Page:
Edmonton, Alberta ’s capital, sits in the center of the province and is a gateway to the vast forests of northern Alberta. It’s a vibrant cultural center, but its reputation as a boomtown may be its defining characteristic. The proud city saw not one, but three major booms in the 20th century and is once again experiencing exponential growth.
Its population has mushroomed to more than 740,000 (1,000,000 if the surrounding area is included), making it the sixth-largest city in Canada. Although Calgary  is the administrative and business center of the province’s billion-dollar petroleum industry, Edmonton is the technological, service, and supply center.
The North Saskatchewan River Valley winding through the city has been largely preserved as a 27-kilometer (17-mile) greenbelt—the largest urban park system in Canada. Rather than the hodgepodge of slums and streets you might expect in a boomtown, the modern city of Edmonton has been extremely well designed and well built, with an eye toward the future.
The downtown area  sits on a spectacular bluff overlooking the river-valley park system. Silhouetted against the deep-blue sky, a cluster of modern glass-and-steel high-rises makes a dynamic contrast to the historic granite Alberta Legislature Building  and the lush valley floor below. But the city’s biggest attraction is the ultimate shopping experience of West Edmonton Mall , the world’s largest shopping and amusement complex.
Edmonton is a natural gateway to northern Alberta, extending from Highway 16 north to the 60th parallel. This is a sparsely populated land of unspoiled wilderness, home to deer, moose, coyotes, foxes, lynx, black bears, and the elusive Swan Hills grizzly bear. For the most part, it is heavily forested, part of the boreal forest eco-region that sweeps around the Northern Hemisphere, broken only by the Atlantic and Pacific Oceans.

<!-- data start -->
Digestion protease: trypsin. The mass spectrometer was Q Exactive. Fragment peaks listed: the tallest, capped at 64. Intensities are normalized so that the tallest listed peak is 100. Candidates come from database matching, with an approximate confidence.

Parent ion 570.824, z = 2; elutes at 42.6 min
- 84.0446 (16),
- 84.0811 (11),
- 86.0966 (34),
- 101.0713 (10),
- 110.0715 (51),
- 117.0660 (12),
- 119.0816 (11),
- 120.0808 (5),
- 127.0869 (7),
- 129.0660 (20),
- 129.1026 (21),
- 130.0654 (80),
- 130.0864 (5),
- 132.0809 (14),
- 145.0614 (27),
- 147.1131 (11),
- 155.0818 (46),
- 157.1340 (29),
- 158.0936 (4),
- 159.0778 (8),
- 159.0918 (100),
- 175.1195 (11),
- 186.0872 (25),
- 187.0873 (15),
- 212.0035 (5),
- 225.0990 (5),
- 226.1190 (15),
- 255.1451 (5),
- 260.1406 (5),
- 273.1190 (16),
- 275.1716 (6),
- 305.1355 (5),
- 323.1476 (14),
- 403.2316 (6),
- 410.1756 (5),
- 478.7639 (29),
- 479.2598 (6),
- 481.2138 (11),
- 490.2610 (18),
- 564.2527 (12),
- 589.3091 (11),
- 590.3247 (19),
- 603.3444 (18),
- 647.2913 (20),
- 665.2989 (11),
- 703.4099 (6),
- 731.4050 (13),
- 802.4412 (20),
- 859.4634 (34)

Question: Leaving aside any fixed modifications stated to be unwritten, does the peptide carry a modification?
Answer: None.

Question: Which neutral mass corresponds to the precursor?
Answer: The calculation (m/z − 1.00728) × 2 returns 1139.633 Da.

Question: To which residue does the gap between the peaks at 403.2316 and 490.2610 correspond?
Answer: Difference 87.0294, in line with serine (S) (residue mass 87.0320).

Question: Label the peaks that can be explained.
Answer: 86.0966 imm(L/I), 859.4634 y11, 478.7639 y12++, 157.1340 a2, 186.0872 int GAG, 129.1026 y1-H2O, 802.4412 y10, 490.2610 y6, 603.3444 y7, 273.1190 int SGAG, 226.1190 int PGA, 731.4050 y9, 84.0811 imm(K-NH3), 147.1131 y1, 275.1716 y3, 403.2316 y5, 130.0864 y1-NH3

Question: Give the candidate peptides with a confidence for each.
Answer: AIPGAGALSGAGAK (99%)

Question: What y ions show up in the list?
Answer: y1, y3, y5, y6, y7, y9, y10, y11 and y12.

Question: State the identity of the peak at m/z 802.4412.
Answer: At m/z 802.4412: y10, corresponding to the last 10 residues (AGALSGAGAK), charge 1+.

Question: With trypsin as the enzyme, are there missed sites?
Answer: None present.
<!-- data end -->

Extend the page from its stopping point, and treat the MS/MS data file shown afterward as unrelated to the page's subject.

Only a few species of trees are adapted to the long, cold winters and short summer growing seasons characteristic of these northern latitudes. Conifers such as white spruce, black spruce, jack pine, fir, and larch are the most common. This vast expanse of land is relatively flat, the only exceptions being the Swan Hills—which rise to 1,200 meters (3,900 feet)—and, farther north, the Birch and Caribou Mountains.
The Athabasca and Peace river systems are the region’s largest waterways. Carrying water from hundreds of tributaries, they merge in the far northeastern corner of the province and flow north into the Arctic Ocean. A third major watercourse, the North Saskatchewan River, flows east from the Continental Divide, crossing northern Alberta on its way to Hudson Bay. Alberta ’s earliest explorers arrived along these rivers, opening up the Canadian West to the trappers, missionaries, and settlers who followed.